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New Delhi: Times Now anchor Navika Kumar was on Monday, August 8, granted interim protection from arrest by the Supreme Court in the case regarding the derogatory remarks on Prophet Mohammad made by suspended Bharatiya Janata Party (BJP) spokesperson Nupur Sharma while on the anchor’s show.
During a television debate on May 26, the BJP leader had made contentious remarks about the Islamic prophet, leading to widespread public outcry within and beyond the country, including diplomatic backlash from several Muslim-majority countries.
In the aftermath of the criticism, the ruling party distanced itself from Sharma, suspending her and attributing the comments to ‘fringe elements.
Apart from Sharma, Kumar, too, received criticism for her handling of the debate programme from several corners. The Editors’ Guild of India released a statement after the incident in which it said that news channels were “deliberately creating circumstances that target vulnerable communities”, without naming any channel in particular.
Thereafter, a first information report (FIR) was registered against Kumar at the Nanalpet Police Station in Maharashtra on the complaint of a local Muslim cleric. That was only the first in a string of subsequent FIRs filed against the anchor in Delhi, Jammu and Kashmir, and even one filed by the West Bengal government.
Kumar then moved the Supreme Court for the quashing of the FIRs or their clubbing together and transfer to one state.
In the present hearing, Kumar’s legal counsel, senior advocate Mukul Rohtagi contended that the anchor had “said nothing” during the debate vis-a-vis the Prophet.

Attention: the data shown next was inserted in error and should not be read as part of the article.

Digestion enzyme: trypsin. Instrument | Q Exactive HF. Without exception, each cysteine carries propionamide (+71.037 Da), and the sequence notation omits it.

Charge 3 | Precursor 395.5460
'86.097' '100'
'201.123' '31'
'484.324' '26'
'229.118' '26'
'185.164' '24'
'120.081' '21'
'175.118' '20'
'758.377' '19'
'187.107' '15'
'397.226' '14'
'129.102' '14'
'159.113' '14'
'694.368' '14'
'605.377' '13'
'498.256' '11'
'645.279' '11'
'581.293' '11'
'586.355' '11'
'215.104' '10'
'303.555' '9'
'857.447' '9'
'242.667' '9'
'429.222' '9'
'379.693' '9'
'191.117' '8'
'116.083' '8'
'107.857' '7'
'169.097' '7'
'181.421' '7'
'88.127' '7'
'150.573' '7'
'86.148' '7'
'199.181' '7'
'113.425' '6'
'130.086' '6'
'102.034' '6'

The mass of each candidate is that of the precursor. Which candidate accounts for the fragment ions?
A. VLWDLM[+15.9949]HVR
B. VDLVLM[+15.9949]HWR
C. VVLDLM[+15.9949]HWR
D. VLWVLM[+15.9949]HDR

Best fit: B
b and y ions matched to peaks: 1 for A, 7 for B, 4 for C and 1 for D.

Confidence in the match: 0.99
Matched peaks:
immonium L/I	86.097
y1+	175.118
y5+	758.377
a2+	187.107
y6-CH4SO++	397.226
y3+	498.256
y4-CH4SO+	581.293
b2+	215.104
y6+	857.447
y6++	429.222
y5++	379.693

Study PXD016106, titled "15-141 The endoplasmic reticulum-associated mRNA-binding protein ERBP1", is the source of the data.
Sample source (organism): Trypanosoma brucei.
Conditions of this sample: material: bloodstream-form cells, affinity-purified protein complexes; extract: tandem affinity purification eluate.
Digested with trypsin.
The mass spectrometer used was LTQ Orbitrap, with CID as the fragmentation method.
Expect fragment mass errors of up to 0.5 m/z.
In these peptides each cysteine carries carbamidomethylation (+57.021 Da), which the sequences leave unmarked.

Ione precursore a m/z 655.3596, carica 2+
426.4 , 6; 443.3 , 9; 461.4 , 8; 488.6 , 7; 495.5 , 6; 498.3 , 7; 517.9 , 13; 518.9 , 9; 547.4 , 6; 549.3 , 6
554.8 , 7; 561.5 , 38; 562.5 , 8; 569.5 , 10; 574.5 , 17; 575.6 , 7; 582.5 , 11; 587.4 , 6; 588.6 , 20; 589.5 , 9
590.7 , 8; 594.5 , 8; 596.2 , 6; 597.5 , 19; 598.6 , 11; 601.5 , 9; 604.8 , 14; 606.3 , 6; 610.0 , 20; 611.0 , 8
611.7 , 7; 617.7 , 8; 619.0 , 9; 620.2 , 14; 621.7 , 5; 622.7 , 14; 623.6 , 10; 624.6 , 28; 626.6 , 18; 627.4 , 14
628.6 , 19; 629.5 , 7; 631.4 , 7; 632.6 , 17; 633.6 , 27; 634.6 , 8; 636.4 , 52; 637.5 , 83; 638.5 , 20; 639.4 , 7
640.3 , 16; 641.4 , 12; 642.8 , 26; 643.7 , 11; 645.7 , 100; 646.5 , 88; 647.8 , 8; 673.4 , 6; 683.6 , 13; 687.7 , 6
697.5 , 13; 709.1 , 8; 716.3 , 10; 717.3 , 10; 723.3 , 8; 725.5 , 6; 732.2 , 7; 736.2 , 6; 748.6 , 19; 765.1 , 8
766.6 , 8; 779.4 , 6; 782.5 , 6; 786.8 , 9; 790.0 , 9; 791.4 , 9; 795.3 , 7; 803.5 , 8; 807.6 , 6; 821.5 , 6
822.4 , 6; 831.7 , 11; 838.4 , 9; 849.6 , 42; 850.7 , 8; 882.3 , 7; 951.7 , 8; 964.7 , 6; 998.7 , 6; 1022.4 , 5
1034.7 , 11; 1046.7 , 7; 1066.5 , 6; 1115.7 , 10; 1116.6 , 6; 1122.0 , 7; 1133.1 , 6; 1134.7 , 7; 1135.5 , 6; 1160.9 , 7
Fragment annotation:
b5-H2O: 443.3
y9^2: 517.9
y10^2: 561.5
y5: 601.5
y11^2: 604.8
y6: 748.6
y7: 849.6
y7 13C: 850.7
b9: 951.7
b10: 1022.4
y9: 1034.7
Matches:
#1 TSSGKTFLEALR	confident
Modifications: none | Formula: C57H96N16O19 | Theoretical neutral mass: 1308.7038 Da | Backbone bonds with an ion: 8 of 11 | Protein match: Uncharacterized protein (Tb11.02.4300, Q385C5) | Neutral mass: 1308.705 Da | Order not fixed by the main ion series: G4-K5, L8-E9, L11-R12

“Debate was about Gyanvapi Mosque and suddenly one said something and then another retorted. Ms Kumar doused the fire,” Bar and Bench quoted Rohtagi as saying.
The bench of Justices Hima Kohli and Krishna Murari, apart from ordering that no coercive action will be taken against Kumar, issued notice to the state of West Bengal and the other respondents in the case before posting the matter for further hearing in two weeks’ time.
Rohtagi had questioned the “special interest” of the West Bengal government in the case.
Further, Rohtagi sought for a stay on proceedings against Kumar, however, the bench denied this request, saying that any further decision will be made once the other respondents have appeared before the court.
When Sharma had approached the top court on July 1 seeking the clubbing together of FIRs against her, the bench of Justices Surya Kant and J.B. Pardiwala had severely criticised the BJP leader for remarks, calling them “irresponsible”, saying she had “ignited emotions across the country” and that she was “single-handedly responsible for what is happening in the country”; a reference to the communal tensions that prevailed in the aftermath of the debate programme.
Importantly, during that hearing, Sharma had claimed that her “unintentional” remarks were in relation to the debate, to which the bench replied, “if there was a misuse of the debate, the first thing she should have done was to file an FIR against the anchor”.
Later in the month, the same bench heard her case again, in light of alleged death threats being made to the leader, and had granted her protection from coercive action. It also issued notice to the Union government and several state governments on her plea and had listed the matter for further hearing on August 10.